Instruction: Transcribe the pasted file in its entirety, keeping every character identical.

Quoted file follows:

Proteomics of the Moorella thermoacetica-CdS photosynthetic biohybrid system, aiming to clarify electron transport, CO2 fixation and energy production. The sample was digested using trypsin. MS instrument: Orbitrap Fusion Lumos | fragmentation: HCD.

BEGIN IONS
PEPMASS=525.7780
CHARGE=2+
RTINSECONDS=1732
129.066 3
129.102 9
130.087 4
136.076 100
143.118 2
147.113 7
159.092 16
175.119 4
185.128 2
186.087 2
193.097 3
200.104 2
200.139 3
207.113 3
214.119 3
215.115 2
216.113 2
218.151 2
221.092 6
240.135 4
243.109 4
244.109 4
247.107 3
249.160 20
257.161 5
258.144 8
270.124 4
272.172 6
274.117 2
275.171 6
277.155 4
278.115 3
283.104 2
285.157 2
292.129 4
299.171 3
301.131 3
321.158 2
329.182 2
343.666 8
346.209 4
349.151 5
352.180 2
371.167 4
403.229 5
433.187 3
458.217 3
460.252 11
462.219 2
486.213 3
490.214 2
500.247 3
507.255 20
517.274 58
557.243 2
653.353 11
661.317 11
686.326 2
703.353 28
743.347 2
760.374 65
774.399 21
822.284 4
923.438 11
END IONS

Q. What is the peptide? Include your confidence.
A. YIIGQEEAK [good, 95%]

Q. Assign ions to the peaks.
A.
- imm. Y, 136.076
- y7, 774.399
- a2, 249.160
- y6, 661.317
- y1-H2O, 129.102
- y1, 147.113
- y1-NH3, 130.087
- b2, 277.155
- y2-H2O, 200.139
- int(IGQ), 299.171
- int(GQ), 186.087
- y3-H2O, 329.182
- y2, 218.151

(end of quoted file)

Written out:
Proteomics of the Moorella thermoacetica-CdS photosynthetic biohybrid system, aiming to clarify electron transport, CO2 fixation and energy production. The sample was digested using trypsin. MS instrument: Orbitrap Fusion Lumos | fragmentation: HCD.

BEGIN IONS
PEPMASS=525.7780
CHARGE=2+
RTINSECONDS=1732
129.066 3
129.102 9
130.087 4
136.076 100
143.118 2
147.113 7
159.092 16
175.119 4
185.128 2
186.087 2
193.097 3
200.104 2
200.139 3
207.113 3
214.119 3
215.115 2
216.113 2
218.151 2
221.092 6
240.135 4
243.109 4
244.109 4
247.107 3
249.160 20
257.161 5
258.144 8
270.124 4
272.172 6
274.117 2
275.171 6
277.155 4
278.115 3
283.104 2
285.157 2
292.129 4
299.171 3
301.131 3
321.158 2
329.182 2
343.666 8
346.209 4
349.151 5
352.180 2
371.167 4
403.229 5
433.187 3
458.217 3
460.252 11
462.219 2
486.213 3
490.214 2
500.247 3
507.255 20
517.274 58
557.243 2
653.353 11
661.317 11
686.326 2
703.353 28
743.347 2
760.374 65
774.399 21
822.284 4
923.438 11
END IONS

Q. What is the peptide? Include your confidence.
A. YIIGQEEAK [good, 95%]

Q. Assign ions to the peaks.
A.
- imm. Y, 136.076
- y7, 774.399
- a2, 249.160
- y6, 661.317
- y1-H2O, 129.102
- y1, 147.113
- y1-NH3, 130.087
- b2, 277.155
- y2-H2O, 200.139
- int(IGQ), 299.171
- int(GQ), 186.087
- y3-H2O, 329.182
- y2, 218.151